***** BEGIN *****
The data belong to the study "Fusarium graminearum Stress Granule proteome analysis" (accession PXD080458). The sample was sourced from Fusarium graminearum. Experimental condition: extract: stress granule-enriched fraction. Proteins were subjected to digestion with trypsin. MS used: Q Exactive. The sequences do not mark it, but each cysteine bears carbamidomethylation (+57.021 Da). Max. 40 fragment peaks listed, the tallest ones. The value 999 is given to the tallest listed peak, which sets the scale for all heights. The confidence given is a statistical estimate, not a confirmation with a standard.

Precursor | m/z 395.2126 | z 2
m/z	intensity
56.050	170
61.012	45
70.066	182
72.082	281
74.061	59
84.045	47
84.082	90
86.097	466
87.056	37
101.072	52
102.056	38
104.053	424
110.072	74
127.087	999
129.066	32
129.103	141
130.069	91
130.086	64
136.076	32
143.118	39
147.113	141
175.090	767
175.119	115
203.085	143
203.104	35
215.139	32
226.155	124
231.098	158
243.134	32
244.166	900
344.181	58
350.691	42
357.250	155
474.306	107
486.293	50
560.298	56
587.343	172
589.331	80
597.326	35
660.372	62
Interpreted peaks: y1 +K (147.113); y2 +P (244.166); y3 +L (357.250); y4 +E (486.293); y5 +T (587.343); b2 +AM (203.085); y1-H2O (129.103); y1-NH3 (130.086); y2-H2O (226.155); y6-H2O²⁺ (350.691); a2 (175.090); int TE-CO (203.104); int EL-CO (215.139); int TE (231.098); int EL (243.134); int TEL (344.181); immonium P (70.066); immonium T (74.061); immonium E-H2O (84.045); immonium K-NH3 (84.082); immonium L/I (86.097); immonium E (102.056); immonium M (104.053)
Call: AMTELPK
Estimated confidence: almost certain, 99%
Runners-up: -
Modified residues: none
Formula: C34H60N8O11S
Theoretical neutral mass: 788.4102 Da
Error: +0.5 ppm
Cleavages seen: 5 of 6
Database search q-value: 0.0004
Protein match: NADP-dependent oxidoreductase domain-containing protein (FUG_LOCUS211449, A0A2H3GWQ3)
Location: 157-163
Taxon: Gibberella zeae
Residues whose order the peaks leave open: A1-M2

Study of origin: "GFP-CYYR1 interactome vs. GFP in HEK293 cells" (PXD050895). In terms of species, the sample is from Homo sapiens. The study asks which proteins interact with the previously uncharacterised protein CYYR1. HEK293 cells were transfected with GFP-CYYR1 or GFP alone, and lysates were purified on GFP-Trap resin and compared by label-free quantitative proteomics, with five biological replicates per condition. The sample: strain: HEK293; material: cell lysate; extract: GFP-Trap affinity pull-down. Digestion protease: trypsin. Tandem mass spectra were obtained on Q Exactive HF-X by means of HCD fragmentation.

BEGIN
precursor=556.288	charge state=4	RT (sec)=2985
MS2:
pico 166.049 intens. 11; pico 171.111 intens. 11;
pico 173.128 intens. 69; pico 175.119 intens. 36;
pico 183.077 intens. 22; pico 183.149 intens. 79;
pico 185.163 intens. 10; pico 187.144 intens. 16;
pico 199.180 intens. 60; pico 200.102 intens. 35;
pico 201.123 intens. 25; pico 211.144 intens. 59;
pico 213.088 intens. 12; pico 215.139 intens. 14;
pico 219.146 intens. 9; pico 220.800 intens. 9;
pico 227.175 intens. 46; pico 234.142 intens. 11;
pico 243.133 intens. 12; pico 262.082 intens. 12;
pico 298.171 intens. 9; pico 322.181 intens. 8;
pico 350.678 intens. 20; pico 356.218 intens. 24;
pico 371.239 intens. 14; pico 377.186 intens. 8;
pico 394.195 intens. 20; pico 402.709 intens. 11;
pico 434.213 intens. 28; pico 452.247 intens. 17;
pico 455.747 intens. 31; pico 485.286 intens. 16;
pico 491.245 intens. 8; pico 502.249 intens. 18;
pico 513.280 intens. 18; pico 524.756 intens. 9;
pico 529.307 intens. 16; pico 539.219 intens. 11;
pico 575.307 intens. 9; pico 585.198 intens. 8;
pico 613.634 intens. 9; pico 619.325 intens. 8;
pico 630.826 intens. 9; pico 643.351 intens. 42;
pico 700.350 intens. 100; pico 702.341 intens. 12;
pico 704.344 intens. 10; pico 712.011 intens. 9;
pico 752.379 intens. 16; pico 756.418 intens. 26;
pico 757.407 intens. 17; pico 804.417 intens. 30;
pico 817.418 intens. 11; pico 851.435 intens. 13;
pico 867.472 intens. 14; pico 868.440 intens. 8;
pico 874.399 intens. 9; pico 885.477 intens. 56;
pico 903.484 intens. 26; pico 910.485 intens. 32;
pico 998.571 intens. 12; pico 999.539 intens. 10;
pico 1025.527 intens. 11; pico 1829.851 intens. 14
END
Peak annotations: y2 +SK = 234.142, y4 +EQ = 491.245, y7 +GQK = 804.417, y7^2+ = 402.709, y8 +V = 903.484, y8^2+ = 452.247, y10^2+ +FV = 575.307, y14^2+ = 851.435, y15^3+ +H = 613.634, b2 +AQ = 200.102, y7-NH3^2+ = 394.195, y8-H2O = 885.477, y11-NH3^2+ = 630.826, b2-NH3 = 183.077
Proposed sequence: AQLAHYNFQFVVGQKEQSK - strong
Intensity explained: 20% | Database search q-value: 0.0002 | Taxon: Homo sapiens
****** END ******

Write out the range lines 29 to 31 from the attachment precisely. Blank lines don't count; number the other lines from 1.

215.139	32
226.155	124
231.098	158